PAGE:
“We can restore all the degraded lands on Earth – and that needs to be the central intention of human civilisation. If it’s not, then we don’t know what we’re doing.”
John D. Liu hinting there perhaps that we don’t know what we’re doing…
He is the founder of the Ecosystem Restoration Camps, which are “repairing the Earth” by “bringing everyday people together, to restore degraded ecosystems from the ground up”.
And when he looks at what consumes so many people, he sees a web of delusions, humans trapped in thoughts of owning each other, bits of the planet, or in believing that nuclear weapons are a good idea.
Speaking to me on Inside Ideas John laments this and says it “can’t be the basis of human civilisation”. Instead, he says, “the restoration of the Earth’s systems must be the great work of our time”.
And experience tells him that “when we do restoration it works much faster than anyone would imagine and it works well”, something he learned when the World Bank asked him to document the spectacular rehabilitation of the Loess Plateau, which he did with the Green Gold documentary that changed his life.
His question now is “how do we go from me to we?” – to making restoration the main focus.
“How do we put at the centre of human civilisation a collective intelligence, a collective intention, and how do we define that collective intention?,” he asks. “I would say that means restoring all the degraded systems on Earth because if we did that, we would address toxicity, food insecurity, soil infertility, air quality, water quality, we would reduce dramatic weather events. And we would be in harmony with one another and the Earth.”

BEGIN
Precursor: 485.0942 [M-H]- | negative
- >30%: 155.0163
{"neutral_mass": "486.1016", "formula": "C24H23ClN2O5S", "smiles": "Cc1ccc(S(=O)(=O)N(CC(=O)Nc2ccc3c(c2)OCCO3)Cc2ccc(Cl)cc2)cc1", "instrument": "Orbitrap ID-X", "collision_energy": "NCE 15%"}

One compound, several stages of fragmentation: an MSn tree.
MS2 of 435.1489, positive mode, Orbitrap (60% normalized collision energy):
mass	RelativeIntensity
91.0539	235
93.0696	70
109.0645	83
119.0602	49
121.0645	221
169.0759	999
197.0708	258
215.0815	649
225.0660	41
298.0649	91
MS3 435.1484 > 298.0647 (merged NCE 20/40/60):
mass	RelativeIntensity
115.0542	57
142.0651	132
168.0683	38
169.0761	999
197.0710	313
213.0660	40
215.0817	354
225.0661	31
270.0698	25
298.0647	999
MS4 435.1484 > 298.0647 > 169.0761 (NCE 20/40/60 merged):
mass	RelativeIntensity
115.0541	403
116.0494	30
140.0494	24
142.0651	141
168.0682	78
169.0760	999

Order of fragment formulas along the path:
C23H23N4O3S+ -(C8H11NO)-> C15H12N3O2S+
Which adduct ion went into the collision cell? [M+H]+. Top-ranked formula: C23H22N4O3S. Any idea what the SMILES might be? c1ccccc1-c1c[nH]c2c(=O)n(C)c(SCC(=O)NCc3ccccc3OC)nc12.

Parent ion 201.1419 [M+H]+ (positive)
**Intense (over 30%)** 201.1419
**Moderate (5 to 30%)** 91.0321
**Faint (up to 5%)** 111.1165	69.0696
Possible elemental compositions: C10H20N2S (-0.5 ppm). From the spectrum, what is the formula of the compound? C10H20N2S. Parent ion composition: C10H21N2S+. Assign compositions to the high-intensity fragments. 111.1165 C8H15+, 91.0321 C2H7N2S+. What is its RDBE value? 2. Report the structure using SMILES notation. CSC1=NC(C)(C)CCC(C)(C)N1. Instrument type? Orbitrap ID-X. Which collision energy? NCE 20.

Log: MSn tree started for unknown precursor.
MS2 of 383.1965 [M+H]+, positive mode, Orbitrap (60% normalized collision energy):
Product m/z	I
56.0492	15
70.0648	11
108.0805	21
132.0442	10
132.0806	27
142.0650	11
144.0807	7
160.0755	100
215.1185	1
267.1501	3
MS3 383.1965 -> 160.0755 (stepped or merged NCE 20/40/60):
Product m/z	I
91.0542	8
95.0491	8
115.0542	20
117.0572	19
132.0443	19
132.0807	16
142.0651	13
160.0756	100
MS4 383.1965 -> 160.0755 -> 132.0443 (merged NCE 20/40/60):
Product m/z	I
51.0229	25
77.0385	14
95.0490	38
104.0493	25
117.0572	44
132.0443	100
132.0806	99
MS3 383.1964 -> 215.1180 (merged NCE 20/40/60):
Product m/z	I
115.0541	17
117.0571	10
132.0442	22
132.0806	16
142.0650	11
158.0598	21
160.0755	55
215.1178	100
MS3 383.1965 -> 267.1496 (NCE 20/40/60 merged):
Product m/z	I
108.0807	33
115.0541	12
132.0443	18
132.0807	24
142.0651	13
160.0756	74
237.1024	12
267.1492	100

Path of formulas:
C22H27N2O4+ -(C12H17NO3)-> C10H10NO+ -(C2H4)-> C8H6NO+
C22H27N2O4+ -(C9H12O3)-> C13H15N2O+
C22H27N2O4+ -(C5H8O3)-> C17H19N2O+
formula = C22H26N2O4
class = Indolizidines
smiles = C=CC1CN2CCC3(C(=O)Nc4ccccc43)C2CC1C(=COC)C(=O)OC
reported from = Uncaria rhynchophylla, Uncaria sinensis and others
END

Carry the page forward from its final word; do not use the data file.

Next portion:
Scaling new levels of consciousness, he believes, is the only way to create this harmony.
“We must have a tsunami of consciousness which transforms the central intention of human civilisation, from shopping to restoring ecological function on a planetary scale. And we must make sure that all human beings are treated justly and equally. And that all other species have their place and are treated equally, so that it’s not about the accumulation of material things or the domination of other people, it’s about survival.”
And if we ditch the shopping and the senseless priorities, choosing instead to restore ecosystems, then John believes “everything is possible”.
Something his documentary on the Sekem initiative in the Egyptian desert taught him. In 1977 Dr Ibrahim Abouleish’s dream of producing agricultural and societal abundance from desert land was dismissed as a pipe dream but it is now a flourishing reality.
Catch up with my podcast with John for more on how we can all support the shift to abundance.